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When Your Department Moves to a Department Store

Bob Goldman on

Can't afford to shop at a Polo store? Here's good news. Now, you can work at a Polo store. And when I say, "work," I don't mean gift-wrapping $100 pairs of cashmere socks.

The work you could be doing at Polo is the same work you used to do at your office. The same work you used to do at your home after COVID-19 put your office off the grid. That's because some Polo stores, like some department stores, are turning their empty aisles and dust-covered display counters into coworking spaces, available on a monthly basis to formerly happy work-at-homers suddenly struck with mid-career claustrophobia.

Introducing SaksWorks.

SaksWorks is the love child of the Saks Fifth Avenue department store chain and WeWork, the high-flying coworking business that flew up the IPO ladder before crashing and burning through $40 billion-plus of valuation, seemingly overnight.

That's a lot of cashmere socks.

While the WeWork explosion was front-page news, the implosion of department stores like Saks and Polo happened quietly. The antics of Amazon and other internet retailers took the fun out of shopping at upscale stores, unless, of course, you enjoyed paying way too much for the privilege of dealing with sad, snooty clerks being paid way too little.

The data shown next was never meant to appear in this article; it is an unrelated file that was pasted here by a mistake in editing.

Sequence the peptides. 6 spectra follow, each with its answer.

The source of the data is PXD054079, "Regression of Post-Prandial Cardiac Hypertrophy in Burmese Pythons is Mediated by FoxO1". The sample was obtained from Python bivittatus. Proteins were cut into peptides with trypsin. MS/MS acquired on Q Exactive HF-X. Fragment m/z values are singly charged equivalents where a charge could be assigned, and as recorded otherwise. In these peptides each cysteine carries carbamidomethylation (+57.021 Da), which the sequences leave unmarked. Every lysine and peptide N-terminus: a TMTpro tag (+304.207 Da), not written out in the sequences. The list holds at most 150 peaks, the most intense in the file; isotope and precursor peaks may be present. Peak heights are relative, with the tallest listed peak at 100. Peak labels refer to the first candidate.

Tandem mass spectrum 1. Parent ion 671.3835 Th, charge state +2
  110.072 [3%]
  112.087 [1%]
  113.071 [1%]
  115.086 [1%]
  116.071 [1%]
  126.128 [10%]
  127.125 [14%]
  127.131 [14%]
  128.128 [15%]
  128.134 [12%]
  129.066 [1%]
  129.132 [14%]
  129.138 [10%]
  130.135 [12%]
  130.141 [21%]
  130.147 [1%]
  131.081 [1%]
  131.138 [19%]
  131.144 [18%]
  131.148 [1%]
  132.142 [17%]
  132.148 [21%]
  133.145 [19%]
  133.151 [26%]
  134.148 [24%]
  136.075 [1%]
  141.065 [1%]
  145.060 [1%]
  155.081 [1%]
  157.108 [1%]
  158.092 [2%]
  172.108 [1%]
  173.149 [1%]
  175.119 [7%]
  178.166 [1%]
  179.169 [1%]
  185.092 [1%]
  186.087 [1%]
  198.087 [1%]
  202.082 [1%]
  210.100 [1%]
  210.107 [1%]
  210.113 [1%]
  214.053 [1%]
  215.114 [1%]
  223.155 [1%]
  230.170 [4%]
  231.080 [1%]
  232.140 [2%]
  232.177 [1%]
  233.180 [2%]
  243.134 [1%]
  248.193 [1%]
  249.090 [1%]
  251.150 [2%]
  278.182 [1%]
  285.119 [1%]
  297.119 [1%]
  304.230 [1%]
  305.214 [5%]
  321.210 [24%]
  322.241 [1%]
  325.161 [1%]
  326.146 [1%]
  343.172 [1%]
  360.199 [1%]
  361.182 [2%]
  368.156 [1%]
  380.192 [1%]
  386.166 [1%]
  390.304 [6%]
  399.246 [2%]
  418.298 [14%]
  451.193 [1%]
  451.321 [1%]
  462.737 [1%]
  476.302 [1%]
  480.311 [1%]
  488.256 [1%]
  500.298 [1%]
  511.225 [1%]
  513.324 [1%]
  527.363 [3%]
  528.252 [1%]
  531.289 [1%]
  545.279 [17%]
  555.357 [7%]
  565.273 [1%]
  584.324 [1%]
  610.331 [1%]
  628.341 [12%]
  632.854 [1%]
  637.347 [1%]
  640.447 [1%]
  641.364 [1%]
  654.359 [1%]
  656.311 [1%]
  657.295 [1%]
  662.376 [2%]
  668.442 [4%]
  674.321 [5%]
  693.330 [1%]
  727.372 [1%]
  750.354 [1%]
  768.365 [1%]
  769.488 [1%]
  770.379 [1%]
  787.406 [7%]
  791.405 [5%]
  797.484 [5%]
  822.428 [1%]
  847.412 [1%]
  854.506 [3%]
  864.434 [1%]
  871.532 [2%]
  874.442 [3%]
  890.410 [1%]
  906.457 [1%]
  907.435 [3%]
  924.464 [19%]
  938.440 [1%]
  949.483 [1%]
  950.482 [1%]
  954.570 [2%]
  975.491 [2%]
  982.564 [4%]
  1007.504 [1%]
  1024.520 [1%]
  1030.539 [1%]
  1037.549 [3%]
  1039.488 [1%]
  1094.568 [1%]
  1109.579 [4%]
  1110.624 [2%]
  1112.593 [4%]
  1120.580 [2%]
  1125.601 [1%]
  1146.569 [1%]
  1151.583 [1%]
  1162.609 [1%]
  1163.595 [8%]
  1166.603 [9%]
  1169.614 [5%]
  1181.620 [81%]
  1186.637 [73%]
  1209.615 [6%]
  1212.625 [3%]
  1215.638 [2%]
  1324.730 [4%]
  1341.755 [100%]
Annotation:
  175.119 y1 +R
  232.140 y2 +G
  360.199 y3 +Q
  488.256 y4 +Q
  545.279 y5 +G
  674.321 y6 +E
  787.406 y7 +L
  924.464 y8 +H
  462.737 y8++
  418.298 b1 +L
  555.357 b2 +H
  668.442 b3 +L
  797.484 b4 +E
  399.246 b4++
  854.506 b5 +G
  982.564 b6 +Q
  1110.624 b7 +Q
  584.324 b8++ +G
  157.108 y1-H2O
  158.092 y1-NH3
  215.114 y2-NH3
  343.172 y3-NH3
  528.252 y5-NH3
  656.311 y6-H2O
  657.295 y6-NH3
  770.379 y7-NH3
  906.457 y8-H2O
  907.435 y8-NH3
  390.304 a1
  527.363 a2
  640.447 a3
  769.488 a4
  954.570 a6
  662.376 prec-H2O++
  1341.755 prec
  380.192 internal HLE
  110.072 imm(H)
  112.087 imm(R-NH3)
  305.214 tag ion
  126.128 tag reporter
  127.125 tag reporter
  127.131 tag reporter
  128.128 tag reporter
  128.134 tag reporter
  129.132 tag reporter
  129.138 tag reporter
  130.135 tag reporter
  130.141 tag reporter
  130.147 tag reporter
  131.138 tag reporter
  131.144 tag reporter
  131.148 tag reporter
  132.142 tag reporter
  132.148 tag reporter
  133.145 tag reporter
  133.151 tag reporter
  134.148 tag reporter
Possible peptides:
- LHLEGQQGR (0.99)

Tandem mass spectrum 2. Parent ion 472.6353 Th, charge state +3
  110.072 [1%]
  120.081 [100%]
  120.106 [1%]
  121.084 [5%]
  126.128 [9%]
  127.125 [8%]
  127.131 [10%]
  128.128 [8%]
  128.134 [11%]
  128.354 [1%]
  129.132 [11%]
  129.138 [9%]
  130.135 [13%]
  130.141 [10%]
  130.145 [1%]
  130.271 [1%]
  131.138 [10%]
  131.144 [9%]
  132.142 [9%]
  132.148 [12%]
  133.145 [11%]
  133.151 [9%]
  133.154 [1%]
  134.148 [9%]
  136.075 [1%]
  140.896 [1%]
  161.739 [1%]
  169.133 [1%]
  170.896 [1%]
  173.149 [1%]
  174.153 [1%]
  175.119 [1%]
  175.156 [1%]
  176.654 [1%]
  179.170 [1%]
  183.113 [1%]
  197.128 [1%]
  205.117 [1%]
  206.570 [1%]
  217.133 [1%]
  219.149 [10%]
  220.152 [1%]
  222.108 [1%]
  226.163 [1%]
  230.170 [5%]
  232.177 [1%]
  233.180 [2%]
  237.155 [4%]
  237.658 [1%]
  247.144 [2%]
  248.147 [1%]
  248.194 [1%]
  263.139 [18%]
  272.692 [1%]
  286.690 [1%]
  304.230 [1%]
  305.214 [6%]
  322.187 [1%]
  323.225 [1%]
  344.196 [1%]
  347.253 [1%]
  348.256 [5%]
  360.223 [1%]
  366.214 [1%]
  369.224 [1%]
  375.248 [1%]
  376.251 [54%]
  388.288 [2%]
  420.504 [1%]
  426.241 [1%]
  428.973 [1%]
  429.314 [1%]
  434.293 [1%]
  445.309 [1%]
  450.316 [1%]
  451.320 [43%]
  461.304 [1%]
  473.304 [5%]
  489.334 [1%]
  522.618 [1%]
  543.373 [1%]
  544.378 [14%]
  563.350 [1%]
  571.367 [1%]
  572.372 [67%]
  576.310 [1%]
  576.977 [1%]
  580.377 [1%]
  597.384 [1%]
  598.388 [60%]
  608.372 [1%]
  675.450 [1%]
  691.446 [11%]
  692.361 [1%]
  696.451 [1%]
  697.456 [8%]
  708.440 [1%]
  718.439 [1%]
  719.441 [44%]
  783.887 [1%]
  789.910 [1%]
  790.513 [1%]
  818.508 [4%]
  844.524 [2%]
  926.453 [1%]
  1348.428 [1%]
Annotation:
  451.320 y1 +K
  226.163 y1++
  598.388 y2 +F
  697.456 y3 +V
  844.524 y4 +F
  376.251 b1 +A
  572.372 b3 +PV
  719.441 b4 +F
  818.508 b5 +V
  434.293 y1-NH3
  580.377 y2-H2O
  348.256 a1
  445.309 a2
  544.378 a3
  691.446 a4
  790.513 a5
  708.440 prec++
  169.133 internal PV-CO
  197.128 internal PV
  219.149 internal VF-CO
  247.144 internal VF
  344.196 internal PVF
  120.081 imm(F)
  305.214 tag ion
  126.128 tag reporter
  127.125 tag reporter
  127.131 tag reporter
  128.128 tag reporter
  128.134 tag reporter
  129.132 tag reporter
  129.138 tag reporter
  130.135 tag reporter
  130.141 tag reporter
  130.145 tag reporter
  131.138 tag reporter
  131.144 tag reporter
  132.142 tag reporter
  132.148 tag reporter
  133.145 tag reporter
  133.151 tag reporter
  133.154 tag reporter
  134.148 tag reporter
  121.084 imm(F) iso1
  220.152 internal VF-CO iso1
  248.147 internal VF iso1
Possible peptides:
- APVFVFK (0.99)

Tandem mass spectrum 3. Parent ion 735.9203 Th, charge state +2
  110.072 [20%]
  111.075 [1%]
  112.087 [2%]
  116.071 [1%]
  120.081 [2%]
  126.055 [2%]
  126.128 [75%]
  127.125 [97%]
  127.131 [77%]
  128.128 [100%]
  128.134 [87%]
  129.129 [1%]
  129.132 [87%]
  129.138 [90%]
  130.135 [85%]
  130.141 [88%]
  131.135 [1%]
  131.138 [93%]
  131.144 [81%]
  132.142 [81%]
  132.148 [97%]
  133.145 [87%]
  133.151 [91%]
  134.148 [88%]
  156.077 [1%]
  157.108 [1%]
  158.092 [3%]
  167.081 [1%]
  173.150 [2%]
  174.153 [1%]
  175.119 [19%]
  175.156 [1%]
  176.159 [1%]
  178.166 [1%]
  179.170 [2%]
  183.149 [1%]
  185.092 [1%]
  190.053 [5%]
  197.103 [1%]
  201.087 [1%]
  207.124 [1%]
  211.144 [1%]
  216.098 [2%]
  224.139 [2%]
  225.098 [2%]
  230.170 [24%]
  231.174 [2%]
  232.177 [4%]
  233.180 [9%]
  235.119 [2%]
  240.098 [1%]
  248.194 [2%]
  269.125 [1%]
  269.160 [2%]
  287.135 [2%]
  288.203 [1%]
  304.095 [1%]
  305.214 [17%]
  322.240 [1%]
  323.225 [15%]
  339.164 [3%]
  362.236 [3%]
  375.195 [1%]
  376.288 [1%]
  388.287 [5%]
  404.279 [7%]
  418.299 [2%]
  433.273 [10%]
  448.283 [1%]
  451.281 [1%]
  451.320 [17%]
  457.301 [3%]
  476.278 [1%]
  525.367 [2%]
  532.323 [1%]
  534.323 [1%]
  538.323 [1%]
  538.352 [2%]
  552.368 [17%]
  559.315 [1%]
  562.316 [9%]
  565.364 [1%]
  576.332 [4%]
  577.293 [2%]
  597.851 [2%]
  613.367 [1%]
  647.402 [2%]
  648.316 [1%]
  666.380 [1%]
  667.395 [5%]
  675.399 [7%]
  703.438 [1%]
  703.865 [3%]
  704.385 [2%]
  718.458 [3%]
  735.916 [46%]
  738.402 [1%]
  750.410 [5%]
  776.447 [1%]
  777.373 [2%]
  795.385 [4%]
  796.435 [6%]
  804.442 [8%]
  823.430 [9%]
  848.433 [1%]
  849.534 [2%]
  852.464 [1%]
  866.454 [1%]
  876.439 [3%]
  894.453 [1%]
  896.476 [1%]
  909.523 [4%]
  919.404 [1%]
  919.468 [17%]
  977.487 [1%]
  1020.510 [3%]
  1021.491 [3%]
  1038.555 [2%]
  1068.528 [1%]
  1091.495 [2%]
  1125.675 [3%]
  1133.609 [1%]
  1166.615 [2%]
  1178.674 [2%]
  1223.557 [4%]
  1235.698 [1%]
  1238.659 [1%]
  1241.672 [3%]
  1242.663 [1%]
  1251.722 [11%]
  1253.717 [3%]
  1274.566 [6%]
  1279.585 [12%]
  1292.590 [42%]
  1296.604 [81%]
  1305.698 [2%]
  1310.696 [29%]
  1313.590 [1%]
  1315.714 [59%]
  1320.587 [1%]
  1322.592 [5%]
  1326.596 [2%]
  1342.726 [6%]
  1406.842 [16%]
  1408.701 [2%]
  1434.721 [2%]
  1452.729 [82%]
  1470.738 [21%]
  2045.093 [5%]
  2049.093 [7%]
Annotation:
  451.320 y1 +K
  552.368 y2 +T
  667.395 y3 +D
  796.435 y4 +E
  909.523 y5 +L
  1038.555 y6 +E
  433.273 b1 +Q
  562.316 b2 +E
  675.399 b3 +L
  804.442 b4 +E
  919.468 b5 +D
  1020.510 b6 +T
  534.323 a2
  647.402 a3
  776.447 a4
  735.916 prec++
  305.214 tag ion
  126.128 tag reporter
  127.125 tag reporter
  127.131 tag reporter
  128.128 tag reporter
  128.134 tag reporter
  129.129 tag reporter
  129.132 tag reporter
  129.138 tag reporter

It was a desire to wring profits from its well-located real estate that led Richard Baker, the chairman of Hudson's Bay Co., which owns Saks, to offer retail respite to the more than 36 million people predicted to be working from home by 2025.

Or so I learned from "Meet Me in My Office, in Men's Underwear on 5," an effervescent article by Ginia Bellafante in The New York Times.

While the WeWork brand re-envisioned the office as "a party space in a dorm at a well-endowed university," SaksWork features mellow, moss-covered garden walls, a signature pepperwood scent, pumped into the air and masking, one hopes, the odors arising from a fancy gym outfitted with Peloton bikes. (Instead of the usual snack machine, SaksWorks has built-in hydroponic gardens, offering office-grown Napa cabbage and tatsoi. Your boss may grill you, but without even leaving the premises, you're ready to stir-fry.)

The current cost for a SaksWorks membership is about $300 a month. For citybound work-at-homers, jammed into tiny apartments with grumpy partners and even grumpier children, it's a small price to pay for breathing room. And it is certainly a worthwhile option if your only alternative for finding more space is a move to Cow Patty, Montana.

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